Denise Baynham

Denise Baynham, left, has struggled with schizophrenia for most of her adult life; she hears voices that tell her to harm or kill herself. She is assistant director of Side, Inc., a peer-run organization that serves Wyandotte County, Kansas, residents with severe and persistent mental illness. She was recently elected president of the Kansas Consumer Advisory Council for Adult Mental Health. (Jill Toyoshiba, Kansas City Star/MCT)

"Kill yourself! You're worthless! Why are you still here?"

The voices in Denise Baynham's head are ceaseless and demanding.

For three decades the 54-year-old has struggled with schizophrenia. The chronic mental illness twists how people think, feel and interact. It can spawn paranoia, delusions and auditory hallucinations. In extreme cases it can drive people to kill others or themselves. Sometimes the voices urge Baynham to wrench the wheel and drive off the road.

"Do it!" they urge. "Do it now!"

Resisting wears her out.

Baynham, who is on medication, is the assistant director of SIDE Inc., a peer-run organization that serves the mentally ill in Wyandotte County, Kan. Recently she was elected president of the Kansas Consumer Advisory Council for Adult Mental Health. Still, she must remind herself daily that she is a worthwhile person.

She'd like others to think that, too, although she knows not everyone will.

Schizophrenia has always been easier to fear than to understand. Recent publicity hasn't helped. The disease reportedly afflicted both accused Colorado movie theater gunman James Holmes and Arizona shooter Jared Lee Loughner.

That's no reason to stereotype, Baynham said.

"The first thing (the media) jumped at was 'could this have been someone with a mental illness who had schizophrenia?'" she said. "I just feel they think we all could go out and do something like this. That doesn't describe the kind of person I am."

Schizophrenia, however, affects everyone differently.

Angela Hardee, of Olathe, Kan., who asked to go by her maiden name for this article to protect her family, experienced schizophrenia's darker side with her son. Now 25 and in jail, he lost himself in a world of violence and paranoid delusions when he was just a teen.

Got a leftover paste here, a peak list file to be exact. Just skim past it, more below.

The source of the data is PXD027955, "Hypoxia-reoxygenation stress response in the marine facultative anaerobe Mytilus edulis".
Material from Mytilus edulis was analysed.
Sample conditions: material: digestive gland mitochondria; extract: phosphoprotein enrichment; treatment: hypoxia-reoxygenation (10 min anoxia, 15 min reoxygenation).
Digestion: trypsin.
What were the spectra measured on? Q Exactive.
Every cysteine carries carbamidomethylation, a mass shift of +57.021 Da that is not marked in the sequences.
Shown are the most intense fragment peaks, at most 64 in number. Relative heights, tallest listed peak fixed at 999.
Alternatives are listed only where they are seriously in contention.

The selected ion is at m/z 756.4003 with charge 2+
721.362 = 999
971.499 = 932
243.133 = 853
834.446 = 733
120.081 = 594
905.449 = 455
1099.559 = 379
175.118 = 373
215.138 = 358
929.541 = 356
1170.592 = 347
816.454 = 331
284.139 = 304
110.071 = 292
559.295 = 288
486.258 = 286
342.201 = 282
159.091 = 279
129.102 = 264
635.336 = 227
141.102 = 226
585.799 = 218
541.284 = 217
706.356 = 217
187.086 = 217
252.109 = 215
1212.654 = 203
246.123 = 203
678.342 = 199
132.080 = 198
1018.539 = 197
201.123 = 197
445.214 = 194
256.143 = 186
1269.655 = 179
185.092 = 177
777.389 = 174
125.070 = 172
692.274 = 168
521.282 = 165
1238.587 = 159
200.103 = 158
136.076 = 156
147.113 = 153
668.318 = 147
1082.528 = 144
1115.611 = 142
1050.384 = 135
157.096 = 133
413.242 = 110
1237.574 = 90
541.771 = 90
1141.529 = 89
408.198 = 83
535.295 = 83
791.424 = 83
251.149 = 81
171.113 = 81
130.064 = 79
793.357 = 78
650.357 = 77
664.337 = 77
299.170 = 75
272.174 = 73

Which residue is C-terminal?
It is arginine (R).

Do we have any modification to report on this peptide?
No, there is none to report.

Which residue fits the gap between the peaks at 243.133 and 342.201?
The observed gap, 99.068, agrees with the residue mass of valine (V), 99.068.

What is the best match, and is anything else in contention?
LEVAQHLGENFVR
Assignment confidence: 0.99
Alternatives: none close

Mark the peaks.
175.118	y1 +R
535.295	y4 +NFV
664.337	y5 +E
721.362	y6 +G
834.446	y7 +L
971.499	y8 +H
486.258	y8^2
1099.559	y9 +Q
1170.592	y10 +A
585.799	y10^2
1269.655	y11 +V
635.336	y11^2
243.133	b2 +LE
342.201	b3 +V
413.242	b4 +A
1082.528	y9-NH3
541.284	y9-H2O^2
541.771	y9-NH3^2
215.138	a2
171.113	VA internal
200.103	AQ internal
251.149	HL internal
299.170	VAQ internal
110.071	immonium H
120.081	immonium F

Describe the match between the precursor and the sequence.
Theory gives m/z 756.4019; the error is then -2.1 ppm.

It was a shocking turnaround from his happy childhood. Highly gifted and sensitive, he scored in the 99th percentile on national tests, wrote poetry for his grandparents and played complex pieces by Rachmaninov on the piano.

"He was a delightful kid," she said. "Very sweet and caring."

But by his 16th birthday everything changed. He screamed, broke things and flew into rages. Diagnosed with schizoaffective disorder, which includes elements of bipolar disorder, he began to hear voices telling him he was an Egyptian pharaoh or a Roman soldier.

"People were plotting to 'get him,' and he would get mad at me because I supposedly knew who they were and wasn't telling him," Hardee said. "And (he thought) there was someone who had invaded my body, and I wasn't really his mother."

Drugs and alcohol just made things worse.

Each day brought a new bizarre behavior. He'd put his shirt over his head and tell his mother not to look at him because her eyes were like daggers. He began to reek after he stopped taking showers, fearing that fluoride and chlorine in the tap water would scar his skin.

Hardee, a therapist with a master's degree in psychology, was powerless against his creeping psychosis.

A psychiatrist prescribed antipsychotic medication. The pills caused him to gain weight and lose his libido. Hardee began finding them under cushions, in potted plants, on top of the armoire. She called local mental health centers, but they were powerless to make him come in for help or compel him to take his medication.